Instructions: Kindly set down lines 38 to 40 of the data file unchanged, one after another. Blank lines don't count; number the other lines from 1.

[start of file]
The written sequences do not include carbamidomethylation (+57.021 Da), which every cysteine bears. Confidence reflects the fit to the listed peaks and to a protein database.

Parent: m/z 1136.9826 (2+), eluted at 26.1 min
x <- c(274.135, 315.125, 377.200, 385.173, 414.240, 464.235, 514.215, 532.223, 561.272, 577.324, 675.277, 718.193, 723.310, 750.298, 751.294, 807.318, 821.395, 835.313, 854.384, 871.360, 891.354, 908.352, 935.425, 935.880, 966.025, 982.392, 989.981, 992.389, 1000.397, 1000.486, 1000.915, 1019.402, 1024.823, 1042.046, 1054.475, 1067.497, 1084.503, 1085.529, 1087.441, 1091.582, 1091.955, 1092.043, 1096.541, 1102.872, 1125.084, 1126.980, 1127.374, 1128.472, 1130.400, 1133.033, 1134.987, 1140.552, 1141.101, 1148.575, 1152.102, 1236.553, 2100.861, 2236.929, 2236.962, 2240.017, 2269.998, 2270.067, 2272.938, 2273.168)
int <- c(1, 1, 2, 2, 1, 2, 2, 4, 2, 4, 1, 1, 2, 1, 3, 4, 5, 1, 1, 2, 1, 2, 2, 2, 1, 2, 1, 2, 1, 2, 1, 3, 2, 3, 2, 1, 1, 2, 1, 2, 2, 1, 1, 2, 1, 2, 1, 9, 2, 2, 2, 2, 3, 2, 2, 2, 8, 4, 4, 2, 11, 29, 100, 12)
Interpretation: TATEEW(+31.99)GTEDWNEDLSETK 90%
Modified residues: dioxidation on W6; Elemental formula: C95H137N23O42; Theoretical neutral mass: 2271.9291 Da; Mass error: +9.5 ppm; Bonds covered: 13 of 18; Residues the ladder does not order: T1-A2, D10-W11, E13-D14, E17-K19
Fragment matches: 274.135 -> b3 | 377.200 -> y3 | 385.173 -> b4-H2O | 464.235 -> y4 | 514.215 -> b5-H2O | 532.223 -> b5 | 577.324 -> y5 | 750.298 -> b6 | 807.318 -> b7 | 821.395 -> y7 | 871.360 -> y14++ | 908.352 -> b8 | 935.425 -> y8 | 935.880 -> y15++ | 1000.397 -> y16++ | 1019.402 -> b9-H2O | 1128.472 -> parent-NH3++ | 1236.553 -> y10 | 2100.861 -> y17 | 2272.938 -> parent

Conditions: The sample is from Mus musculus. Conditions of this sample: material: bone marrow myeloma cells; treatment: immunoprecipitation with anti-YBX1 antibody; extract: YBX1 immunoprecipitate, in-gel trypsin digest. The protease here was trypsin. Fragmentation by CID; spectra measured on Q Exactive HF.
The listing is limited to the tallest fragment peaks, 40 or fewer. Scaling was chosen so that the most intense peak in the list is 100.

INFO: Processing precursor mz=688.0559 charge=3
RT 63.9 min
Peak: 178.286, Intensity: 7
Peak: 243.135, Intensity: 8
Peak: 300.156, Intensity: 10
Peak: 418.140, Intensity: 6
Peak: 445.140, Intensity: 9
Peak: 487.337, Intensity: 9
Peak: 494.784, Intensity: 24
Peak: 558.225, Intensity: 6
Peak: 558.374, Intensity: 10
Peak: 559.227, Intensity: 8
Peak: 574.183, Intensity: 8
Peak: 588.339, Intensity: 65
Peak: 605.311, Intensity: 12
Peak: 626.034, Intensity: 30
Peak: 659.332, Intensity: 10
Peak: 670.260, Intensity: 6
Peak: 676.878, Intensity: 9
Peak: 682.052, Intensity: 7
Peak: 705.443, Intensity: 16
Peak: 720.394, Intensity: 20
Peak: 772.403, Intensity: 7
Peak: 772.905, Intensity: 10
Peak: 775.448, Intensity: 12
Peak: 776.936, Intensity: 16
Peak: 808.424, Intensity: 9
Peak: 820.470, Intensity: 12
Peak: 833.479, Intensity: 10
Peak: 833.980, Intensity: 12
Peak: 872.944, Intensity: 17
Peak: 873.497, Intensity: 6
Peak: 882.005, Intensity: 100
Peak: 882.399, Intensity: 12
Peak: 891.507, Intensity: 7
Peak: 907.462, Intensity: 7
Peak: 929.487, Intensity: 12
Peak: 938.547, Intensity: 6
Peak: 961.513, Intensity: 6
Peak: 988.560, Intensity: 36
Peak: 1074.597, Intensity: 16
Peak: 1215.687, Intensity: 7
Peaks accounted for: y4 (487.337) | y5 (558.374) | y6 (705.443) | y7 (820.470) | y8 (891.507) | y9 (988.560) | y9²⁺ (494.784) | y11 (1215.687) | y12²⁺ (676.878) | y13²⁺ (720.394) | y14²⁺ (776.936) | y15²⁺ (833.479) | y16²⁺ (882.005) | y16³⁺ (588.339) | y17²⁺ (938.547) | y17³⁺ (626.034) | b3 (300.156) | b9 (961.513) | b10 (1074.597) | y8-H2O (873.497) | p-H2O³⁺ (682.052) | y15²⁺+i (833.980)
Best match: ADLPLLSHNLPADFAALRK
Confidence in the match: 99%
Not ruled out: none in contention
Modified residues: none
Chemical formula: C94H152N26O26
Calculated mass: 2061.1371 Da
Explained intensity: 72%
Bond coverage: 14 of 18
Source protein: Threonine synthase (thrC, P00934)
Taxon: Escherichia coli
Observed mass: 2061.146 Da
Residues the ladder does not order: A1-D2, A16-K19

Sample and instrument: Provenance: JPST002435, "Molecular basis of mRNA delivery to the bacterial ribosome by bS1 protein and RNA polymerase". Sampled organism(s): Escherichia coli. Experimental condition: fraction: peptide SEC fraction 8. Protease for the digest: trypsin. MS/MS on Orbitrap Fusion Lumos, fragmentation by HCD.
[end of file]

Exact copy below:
Peak: 833.479, Intensity: 10
Peak: 833.980, Intensity: 12
Peak: 872.944, Intensity: 17